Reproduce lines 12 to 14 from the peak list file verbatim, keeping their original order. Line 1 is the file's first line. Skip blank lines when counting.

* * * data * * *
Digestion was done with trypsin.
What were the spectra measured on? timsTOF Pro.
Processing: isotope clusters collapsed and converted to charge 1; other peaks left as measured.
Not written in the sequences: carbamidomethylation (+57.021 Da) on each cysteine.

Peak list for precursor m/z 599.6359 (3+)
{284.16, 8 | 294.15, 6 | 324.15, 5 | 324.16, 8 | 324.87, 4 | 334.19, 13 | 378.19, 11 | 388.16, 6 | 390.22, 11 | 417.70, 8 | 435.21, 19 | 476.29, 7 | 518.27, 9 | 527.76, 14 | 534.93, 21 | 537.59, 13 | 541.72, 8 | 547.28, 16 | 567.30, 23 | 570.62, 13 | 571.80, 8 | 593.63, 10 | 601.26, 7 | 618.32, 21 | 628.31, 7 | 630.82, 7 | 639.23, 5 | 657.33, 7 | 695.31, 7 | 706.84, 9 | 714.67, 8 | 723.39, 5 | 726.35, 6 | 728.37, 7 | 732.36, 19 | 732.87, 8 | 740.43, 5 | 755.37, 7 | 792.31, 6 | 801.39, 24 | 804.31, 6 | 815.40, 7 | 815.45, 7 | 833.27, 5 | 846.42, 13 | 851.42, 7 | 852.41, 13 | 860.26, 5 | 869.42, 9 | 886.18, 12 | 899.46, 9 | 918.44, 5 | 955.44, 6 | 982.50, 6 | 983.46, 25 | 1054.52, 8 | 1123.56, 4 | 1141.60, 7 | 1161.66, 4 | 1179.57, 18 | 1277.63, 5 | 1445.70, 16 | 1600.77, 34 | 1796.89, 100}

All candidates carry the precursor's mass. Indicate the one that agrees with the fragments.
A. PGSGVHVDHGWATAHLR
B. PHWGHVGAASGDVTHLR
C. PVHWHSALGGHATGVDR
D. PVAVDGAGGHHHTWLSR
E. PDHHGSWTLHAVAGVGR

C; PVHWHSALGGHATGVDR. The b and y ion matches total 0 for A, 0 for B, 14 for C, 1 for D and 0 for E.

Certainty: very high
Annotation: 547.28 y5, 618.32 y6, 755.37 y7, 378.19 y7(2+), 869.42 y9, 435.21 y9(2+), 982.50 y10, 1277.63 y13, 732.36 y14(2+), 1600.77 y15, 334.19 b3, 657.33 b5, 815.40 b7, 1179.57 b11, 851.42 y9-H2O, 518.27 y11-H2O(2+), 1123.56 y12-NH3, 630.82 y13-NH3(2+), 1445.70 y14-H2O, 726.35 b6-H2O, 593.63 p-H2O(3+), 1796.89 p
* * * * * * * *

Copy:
E. PDHHGSWTLHAVAGVGR

C; PVHWHSALGGHATGVDR. The b and y ion matches total 0 for A, 0 for B, 14 for C, 1 for D and 0 for E.

Certainty: very high